If a sensitive post gets missed and spreads widely, government agencies can put pressure on Sina Corp to remove the post and occasionally punish the censor responsible with fines or dismissal, the former censors said.
 
On an average day, about 40 censors work 12-hour shifts. Each worker must sift through at least 3,000 posts an hour, the former censors said.
 
The busiest times are during sensitive anniversaries such as the Tiananmen Square crackdown on pro-democracy protesters which took place on June 4, 1989, and major political events.
 
A journalist takes pictures near a television screen displaying the Weibo page of Jinan Intermediate People's Court, at the court's media center during the trial of Bo Xilai in Jinan, Shandong province, Aug. 22, 2013.A journalist takes pictures near a television screen displaying the Weibo page of Jinan Intermediate People's Court, at the court's media center during the trial of Bo Xilai in Jinan, Shandong province, Aug. 22, 2013.
x
A journalist takes pictures near a television screen displaying the Weibo page of Jinan Intermediate People's Court, at the court's media center during the trial of Bo Xilai in Jinan, Shandong province, Aug. 22, 2013.
A journalist takes pictures near a television screen displaying the Weibo page of Jinan Intermediate People's Court, at the court's media center during the trial of Bo Xilai in Jinan, Shandong province, Aug. 22, 2013.
The censors shifted into high gear during the downfall last year of former high-flying politician Bo Xilai, who faced trial last month on charges of bribery, graft and abuse of power. A verdict may come this month.
 
“It was really stressful, about 100 people worked non-stop for 24 hours,” the first censor said, referring to when Bo was stripped of his posts and later expelled from the Party.
 
“Freedom Means Order”
 
The Communist Party keeps an iron grip on newspapers and television but has grappled to control information on social-networking platforms.
 
Internet firms are required to work with the party's propaganda apparatus to censor user-generated content.
 
Lu Wei, director of the State Internet Information Office, said in a speech this week that “freedom means order” and that “freedom without order does not exist”.
 
State media has reported dozens of detentions in recent weeks as the new government of President Xi Jinping cracks down on the spreading of rumors.
 
China's top court and prosecutor said people would be charged with defamation if online rumors they created were visited by 5,000 Internet users or reposted more than 500 times.
 
That could lead to three years in jail, state media reported on Monday. China says it has a genuine need to stop the spread of irresponsible rumors.
 
When rumors that former president Jiang Zemin had died went viral on Weibo, the seemingly irrelevant words “frog” and “toad”, most likely referring to Jiang's peculiar glasses, were used to refer to Jiang and later banned.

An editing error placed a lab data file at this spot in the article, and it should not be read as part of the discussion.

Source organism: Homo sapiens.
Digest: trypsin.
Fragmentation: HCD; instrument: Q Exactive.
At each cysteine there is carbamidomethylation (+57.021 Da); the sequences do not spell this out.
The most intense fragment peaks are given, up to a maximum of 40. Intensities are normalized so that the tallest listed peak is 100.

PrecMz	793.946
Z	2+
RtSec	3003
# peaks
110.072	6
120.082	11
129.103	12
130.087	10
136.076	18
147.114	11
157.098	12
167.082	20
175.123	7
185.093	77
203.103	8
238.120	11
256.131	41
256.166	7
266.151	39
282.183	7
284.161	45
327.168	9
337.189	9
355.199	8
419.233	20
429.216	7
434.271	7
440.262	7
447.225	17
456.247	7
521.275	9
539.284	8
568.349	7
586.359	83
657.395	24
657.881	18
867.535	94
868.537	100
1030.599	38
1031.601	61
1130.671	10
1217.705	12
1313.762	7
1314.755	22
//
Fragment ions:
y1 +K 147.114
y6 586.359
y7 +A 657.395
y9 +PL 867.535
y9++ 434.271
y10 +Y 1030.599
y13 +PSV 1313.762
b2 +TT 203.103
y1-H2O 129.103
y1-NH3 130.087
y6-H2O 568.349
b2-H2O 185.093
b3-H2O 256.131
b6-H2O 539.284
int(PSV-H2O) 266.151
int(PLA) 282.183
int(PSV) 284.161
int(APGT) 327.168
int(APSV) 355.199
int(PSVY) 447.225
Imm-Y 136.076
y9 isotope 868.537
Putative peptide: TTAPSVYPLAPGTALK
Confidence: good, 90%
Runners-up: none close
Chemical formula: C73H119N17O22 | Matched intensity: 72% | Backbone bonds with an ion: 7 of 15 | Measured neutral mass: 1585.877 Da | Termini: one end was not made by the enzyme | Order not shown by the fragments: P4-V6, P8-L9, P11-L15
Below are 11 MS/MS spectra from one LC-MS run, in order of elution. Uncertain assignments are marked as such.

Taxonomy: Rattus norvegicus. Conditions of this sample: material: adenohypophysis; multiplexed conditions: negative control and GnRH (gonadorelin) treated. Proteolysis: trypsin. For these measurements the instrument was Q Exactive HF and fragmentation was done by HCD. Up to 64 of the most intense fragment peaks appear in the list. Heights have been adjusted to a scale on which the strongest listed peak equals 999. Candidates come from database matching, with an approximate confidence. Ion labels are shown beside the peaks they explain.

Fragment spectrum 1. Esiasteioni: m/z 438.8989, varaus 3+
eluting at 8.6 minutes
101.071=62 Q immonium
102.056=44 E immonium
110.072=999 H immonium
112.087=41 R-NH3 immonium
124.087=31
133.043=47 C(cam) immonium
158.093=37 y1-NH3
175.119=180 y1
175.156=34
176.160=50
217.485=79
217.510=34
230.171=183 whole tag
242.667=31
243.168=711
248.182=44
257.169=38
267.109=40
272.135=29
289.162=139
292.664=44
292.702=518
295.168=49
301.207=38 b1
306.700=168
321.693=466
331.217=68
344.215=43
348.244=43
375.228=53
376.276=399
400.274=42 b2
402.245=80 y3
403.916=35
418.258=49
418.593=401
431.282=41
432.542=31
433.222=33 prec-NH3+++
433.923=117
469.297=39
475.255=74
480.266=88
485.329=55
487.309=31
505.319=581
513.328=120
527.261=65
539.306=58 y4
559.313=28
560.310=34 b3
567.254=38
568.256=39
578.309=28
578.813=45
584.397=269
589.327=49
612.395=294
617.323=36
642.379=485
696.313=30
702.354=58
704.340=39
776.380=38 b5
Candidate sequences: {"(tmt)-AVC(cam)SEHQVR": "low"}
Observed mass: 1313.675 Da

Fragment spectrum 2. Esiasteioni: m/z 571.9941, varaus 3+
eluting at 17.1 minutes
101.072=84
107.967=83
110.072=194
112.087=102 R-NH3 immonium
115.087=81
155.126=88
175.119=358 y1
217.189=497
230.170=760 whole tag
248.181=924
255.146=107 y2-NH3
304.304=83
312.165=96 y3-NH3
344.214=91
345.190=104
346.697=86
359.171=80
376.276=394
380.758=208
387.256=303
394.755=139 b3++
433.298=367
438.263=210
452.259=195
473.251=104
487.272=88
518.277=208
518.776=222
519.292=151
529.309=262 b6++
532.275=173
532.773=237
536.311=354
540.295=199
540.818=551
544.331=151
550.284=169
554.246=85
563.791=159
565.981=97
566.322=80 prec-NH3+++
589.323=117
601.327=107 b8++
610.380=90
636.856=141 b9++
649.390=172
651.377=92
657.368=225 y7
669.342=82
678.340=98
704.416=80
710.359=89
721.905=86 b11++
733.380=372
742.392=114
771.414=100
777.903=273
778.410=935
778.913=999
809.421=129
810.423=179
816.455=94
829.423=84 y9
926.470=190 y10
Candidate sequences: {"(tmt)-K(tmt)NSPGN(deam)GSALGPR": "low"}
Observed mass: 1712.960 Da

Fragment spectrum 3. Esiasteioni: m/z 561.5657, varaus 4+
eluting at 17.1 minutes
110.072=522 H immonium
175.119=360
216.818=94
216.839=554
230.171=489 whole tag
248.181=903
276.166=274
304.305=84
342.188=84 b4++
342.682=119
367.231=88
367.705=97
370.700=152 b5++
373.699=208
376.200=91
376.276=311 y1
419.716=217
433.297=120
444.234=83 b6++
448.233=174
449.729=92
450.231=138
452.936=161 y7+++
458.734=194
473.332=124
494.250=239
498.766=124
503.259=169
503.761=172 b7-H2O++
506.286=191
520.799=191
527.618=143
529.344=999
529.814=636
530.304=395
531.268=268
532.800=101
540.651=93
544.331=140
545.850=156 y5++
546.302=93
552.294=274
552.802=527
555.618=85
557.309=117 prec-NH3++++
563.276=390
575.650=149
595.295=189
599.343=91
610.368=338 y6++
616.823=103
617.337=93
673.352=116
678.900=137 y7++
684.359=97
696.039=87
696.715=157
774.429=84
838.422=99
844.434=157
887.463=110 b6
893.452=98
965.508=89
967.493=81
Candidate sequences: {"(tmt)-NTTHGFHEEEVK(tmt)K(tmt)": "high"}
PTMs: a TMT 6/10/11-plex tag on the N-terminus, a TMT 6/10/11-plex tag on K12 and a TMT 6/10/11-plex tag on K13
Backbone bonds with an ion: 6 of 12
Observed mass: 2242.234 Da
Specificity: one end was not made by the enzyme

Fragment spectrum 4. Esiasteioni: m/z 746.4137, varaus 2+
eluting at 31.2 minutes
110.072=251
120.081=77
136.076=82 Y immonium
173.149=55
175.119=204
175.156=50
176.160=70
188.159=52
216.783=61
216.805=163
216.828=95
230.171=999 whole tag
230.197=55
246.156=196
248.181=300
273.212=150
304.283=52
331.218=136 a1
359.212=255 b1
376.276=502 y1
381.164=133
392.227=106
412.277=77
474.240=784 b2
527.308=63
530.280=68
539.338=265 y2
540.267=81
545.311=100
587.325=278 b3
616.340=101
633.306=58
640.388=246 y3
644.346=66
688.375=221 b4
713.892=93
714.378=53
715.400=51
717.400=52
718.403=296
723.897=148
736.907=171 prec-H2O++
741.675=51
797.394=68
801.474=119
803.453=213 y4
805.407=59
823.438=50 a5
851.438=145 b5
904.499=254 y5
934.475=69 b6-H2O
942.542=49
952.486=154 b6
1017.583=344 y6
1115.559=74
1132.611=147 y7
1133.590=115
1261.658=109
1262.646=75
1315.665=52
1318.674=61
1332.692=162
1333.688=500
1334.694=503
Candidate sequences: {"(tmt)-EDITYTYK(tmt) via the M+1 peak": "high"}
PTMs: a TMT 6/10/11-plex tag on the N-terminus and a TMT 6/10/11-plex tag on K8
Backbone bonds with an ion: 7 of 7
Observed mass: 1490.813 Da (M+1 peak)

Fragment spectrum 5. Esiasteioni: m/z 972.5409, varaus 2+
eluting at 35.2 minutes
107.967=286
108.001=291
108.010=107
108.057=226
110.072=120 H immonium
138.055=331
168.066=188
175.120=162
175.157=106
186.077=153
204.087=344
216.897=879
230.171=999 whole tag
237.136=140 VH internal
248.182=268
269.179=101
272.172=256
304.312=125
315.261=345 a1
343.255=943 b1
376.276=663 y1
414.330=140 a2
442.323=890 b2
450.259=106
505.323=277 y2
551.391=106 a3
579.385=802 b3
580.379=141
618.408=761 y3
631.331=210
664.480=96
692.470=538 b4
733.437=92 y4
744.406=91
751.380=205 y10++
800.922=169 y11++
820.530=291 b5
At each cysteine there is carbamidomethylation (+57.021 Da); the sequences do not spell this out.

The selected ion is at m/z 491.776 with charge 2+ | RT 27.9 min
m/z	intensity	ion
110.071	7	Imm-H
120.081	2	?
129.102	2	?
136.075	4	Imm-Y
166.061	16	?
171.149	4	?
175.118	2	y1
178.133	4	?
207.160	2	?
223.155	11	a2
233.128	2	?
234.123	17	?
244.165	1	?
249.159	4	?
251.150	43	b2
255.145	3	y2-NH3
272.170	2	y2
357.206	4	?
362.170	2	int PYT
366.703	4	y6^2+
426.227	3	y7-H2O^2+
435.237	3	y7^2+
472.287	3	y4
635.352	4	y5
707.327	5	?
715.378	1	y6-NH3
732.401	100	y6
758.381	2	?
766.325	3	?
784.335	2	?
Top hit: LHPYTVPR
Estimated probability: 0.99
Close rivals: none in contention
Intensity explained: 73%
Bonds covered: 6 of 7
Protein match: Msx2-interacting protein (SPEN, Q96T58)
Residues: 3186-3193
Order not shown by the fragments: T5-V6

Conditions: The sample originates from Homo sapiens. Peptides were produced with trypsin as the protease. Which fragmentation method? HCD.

Censors are told what kinds of comments are off limits.
 
“The most frequently deleted posts are the political ones, especially those criticizing the government, but Sina grants relatively more room for discussions on democracy and constitutionalism because there are leaders who want to keep the debate going,” said the first former censor.
 
“But there hasn't been any sign of loosening control on social media since Xi Jinping took power,” he added. “Not from what we could feel at work.”

You May Like

Israelis Quietly Expand Enclave in Palestinian District of Jerusalem

Estimated 500 settlers, armed or protected by paramilitary police, live in Silwan among 50,000 Palestinians More

Video US, Iran Face Similar Challenges in Syrian Fight Against IS

Both Washington, Tehran back fighters battling Islamic State militants in Iraq -- but in Syria they support opposing sides in country’s civil war More

China Boosts Efforts to Help Afghan, Regional Stability

Observers say China’s increased regional involvement are due to concerns that Afghan instability and the presence of anti-China militants in Pakistani border areas could fuel Xinjiang troubles More

Featured Videos

Your JavaScript is turned off or you have an old version of Adobe's Flash Player. Get the latest Flash player.
After Decades of Pressure, Luxembourg Drops Bank Secrecy Rulesi
X
October 21, 2014 12:20 AM
European Union finance ministers have reached a breakthrough agreement that will make it more difficult for tax cheats to hide their money. The new legislation, which had been blocked for years by countries with a reputation as tax havens, was approved last week after Luxembourg and Austria agreed to lift their vetoes. But as Mil Arcega reports, it doesn’t mean tax cheats have run out of places to keep their money hidden.
Video

Video After Decades of Pressure, Luxembourg Drops Bank Secrecy Rules